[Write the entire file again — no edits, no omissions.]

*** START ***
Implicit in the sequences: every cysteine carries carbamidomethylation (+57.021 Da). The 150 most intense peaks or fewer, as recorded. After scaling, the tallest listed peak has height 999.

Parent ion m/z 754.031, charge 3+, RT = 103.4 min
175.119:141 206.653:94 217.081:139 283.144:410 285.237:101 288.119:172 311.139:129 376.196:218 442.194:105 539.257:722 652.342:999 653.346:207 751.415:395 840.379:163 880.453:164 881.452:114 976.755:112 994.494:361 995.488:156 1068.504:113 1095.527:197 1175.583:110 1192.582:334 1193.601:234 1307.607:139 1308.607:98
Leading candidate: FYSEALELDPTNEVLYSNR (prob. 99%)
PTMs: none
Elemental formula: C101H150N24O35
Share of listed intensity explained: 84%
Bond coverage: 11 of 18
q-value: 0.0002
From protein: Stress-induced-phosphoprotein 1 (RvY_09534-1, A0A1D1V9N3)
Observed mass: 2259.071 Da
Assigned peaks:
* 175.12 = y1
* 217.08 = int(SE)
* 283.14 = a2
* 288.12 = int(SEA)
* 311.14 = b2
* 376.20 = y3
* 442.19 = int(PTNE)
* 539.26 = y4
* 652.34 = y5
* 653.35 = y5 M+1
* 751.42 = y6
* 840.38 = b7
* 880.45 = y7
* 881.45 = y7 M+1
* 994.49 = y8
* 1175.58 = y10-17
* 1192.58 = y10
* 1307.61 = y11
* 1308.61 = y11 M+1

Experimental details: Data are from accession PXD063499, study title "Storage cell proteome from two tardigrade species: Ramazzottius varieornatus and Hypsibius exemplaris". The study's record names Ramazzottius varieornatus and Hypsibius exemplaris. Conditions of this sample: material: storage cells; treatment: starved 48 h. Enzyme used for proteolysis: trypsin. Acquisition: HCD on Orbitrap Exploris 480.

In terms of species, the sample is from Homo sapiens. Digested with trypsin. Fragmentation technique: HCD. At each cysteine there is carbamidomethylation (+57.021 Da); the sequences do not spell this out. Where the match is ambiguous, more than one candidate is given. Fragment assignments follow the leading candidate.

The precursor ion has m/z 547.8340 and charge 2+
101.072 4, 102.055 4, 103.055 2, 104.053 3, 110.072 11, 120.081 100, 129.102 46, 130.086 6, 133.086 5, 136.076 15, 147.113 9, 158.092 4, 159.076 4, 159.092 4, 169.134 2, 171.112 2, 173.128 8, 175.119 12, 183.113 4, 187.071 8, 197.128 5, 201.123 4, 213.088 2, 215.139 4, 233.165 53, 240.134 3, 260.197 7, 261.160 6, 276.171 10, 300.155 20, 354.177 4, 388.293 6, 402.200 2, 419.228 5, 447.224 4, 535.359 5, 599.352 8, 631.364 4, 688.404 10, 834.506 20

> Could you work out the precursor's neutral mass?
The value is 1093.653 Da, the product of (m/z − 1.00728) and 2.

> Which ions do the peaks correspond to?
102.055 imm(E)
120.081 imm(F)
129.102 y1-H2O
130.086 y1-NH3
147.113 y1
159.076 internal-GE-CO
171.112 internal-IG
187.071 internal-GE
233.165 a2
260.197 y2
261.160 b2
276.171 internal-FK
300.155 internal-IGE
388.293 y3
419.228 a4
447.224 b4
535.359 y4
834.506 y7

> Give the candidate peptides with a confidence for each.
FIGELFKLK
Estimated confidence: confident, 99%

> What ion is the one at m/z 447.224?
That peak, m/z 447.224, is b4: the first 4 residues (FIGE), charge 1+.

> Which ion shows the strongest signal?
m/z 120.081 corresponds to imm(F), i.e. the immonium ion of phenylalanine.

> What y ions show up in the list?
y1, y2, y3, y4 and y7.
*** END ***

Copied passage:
Implicit in the sequences: every cysteine carries carbamidomethylation (+57.021 Da). The 150 most intense peaks or fewer, as recorded. After scaling, the tallest listed peak has height 999.

Parent ion m/z 754.031, charge 3+, RT = 103.4 min
175.119:141 206.653:94 217.081:139 283.144:410 285.237:101 288.119:172 311.139:129 376.196:218 442.194:105 539.257:722 652.342:999 653.346:207 751.415:395 840.379:163 880.453:164 881.452:114 976.755:112 994.494:361 995.488:156 1068.504:113 1095.527:197 1175.583:110 1192.582:334 1193.601:234 1307.607:139 1308.607:98
Leading candidate: FYSEALELDPTNEVLYSNR (prob. 99%)
PTMs: none
Elemental formula: C101H150N24O35
Share of listed intensity explained: 84%
Bond coverage: 11 of 18
q-value: 0.0002
From protein: Stress-induced-phosphoprotein 1 (RvY_09534-1, A0A1D1V9N3)
Observed mass: 2259.071 Da
Assigned peaks:
* 175.12 = y1
* 217.08 = int(SE)
* 283.14 = a2
* 288.12 = int(SEA)
* 311.14 = b2
* 376.20 = y3
* 442.19 = int(PTNE)
* 539.26 = y4
* 652.34 = y5
* 653.35 = y5 M+1
* 751.42 = y6
* 840.38 = b7
* 880.45 = y7
* 881.45 = y7 M+1
* 994.49 = y8
* 1175.58 = y10-17
* 1192.58 = y10
* 1307.61 = y11
* 1308.61 = y11 M+1

Experimental details: Data are from accession PXD063499, study title "Storage cell proteome from two tardigrade species: Ramazzottius varieornatus and Hypsibius exemplaris". The study's record names Ramazzottius varieornatus and Hypsibius exemplaris. Conditions of this sample: material: storage cells; treatment: starved 48 h. Enzyme used for proteolysis: trypsin. Acquisition: HCD on Orbitrap Exploris 480.

In terms of species, the sample is from Homo sapiens. Digested with trypsin. Fragmentation technique: HCD. At each cysteine there is carbamidomethylation (+57.021 Da); the sequences do not spell this out. Where the match is ambiguous, more than one candidate is given. Fragment assignments follow the leading candidate.

The precursor ion has m/z 547.8340 and charge 2+
101.072 4, 102.055 4, 103.055 2, 104.053 3, 110.072 11, 120.081 100, 129.102 46, 130.086 6, 133.086 5, 136.076 15, 147.113 9, 158.092 4, 159.076 4, 159.092 4, 169.134 2, 171.112 2, 173.128 8, 175.119 12, 183.113 4, 187.071 8, 197.128 5, 201.123 4, 213.088 2, 215.139 4, 233.165 53, 240.134 3, 260.197 7, 261.160 6, 276.171 10, 300.155 20, 354.177 4, 388.293 6, 402.200 2, 419.228 5, 447.224 4, 535.359 5, 599.352 8, 631.364 4, 688.404 10, 834.506 20

> Could you work out the precursor's neutral mass?
The value is 1093.653 Da, the product of (m/z − 1.00728) and 2.

> Which ions do the peaks correspond to?
102.055 imm(E)
120.081 imm(F)
129.102 y1-H2O
130.086 y1-NH3
147.113 y1
159.076 internal-GE-CO
171.112 internal-IG
187.071 internal-GE
233.165 a2
260.197 y2
261.160 b2
276.171 internal-FK
300.155 internal-IGE
388.293 y3
419.228 a4
447.224 b4
535.359 y4
834.506 y7

> Give the candidate peptides with a confidence for each.
FIGELFKLK
Estimated confidence: confident, 99%

> What ion is the one at m/z 447.224?
That peak, m/z 447.224, is b4: the first 4 residues (FIGE), charge 1+.

> Which ion shows the strongest signal?
m/z 120.081 corresponds to imm(F), i.e. the immonium ion of phenylalanine.

> What y ions show up in the list?
y1, y2, y3, y4 and y7.